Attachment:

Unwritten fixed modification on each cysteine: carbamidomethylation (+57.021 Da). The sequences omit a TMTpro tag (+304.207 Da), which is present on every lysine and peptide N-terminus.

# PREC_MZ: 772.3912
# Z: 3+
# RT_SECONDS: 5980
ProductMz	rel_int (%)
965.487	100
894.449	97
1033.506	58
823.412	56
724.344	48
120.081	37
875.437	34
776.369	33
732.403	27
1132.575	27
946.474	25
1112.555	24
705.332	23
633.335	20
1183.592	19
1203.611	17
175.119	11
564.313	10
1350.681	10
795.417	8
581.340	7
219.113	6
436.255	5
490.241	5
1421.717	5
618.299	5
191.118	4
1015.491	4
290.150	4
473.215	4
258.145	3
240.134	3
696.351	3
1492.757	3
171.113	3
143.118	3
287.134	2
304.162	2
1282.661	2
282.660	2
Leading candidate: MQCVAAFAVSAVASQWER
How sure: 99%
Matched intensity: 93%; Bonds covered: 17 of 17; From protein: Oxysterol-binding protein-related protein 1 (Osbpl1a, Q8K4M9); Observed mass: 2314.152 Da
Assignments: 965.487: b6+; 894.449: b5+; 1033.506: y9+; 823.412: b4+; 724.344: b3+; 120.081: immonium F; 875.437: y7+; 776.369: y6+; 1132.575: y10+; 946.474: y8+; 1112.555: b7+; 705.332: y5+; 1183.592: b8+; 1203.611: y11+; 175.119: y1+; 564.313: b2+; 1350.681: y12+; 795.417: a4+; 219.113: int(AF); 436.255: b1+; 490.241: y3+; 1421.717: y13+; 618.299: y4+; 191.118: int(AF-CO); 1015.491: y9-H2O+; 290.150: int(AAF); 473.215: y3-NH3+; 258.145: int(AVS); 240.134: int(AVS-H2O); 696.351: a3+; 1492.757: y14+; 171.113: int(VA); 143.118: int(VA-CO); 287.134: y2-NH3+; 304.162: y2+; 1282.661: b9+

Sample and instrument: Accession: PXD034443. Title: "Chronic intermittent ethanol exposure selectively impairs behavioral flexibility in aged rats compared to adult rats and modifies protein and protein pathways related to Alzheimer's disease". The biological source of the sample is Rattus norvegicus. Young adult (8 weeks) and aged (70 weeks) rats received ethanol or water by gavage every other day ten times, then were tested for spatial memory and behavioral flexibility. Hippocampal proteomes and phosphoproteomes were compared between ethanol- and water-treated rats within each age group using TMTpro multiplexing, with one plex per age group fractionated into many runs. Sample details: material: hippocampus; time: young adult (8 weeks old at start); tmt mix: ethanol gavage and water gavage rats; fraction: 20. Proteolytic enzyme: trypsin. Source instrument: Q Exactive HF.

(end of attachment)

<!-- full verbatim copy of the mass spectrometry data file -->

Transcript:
Unwritten fixed modification on each cysteine: carbamidomethylation (+57.021 Da). The sequences omit a TMTpro tag (+304.207 Da), which is present on every lysine and peptide N-terminus.

# PREC_MZ: 772.3912
# Z: 3+
# RT_SECONDS: 5980
ProductMz	rel_int (%)
965.487	100
894.449	97
1033.506	58
823.412	56
724.344	48
120.081	37
875.437	34
776.369	33
732.403	27
1132.575	27
946.474	25
1112.555	24
705.332	23
633.335	20
1183.592	19
1203.611	17
175.119	11
564.313	10
1350.681	10
795.417	8
581.340	7
219.113	6
436.255	5
490.241	5
1421.717	5
618.299	5
191.118	4
1015.491	4
290.150	4
473.215	4
258.145	3
240.134	3
696.351	3
1492.757	3
171.113	3
143.118	3
287.134	2
304.162	2
1282.661	2
282.660	2
Leading candidate: MQCVAAFAVSAVASQWER
How sure: 99%
Matched intensity: 93%; Bonds covered: 17 of 17; From protein: Oxysterol-binding protein-related protein 1 (Osbpl1a, Q8K4M9); Observed mass: 2314.152 Da
Assignments: 965.487: b6+; 894.449: b5+; 1033.506: y9+; 823.412: b4+; 724.344: b3+; 120.081: immonium F; 875.437: y7+; 776.369: y6+; 1132.575: y10+; 946.474: y8+; 1112.555: b7+; 705.332: y5+; 1183.592: b8+; 1203.611: y11+; 175.119: y1+; 564.313: b2+; 1350.681: y12+; 795.417: a4+; 219.113: int(AF); 436.255: b1+; 490.241: y3+; 1421.717: y13+; 618.299: y4+; 191.118: int(AF-CO); 1015.491: y9-H2O+; 290.150: int(AAF); 473.215: y3-NH3+; 258.145: int(AVS); 240.134: int(AVS-H2O); 696.351: a3+; 1492.757: y14+; 171.113: int(VA); 143.118: int(VA-CO); 287.134: y2-NH3+; 304.162: y2+; 1282.661: b9+

Sample and instrument: Accession: PXD034443. Title: "Chronic intermittent ethanol exposure selectively impairs behavioral flexibility in aged rats compared to adult rats and modifies protein and protein pathways related to Alzheimer's disease". The biological source of the sample is Rattus norvegicus. Young adult (8 weeks) and aged (70 weeks) rats received ethanol or water by gavage every other day ten times, then were tested for spatial memory and behavioral flexibility. Hippocampal proteomes and phosphoproteomes were compared between ethanol- and water-treated rats within each age group using TMTpro multiplexing, with one plex per age group fractionated into many runs. Sample details: material: hippocampus; time: young adult (8 weeks old at start); tmt mix: ethanol gavage and water gavage rats; fraction: 20. Proteolytic enzyme: trypsin. Source instrument: Q Exactive HF.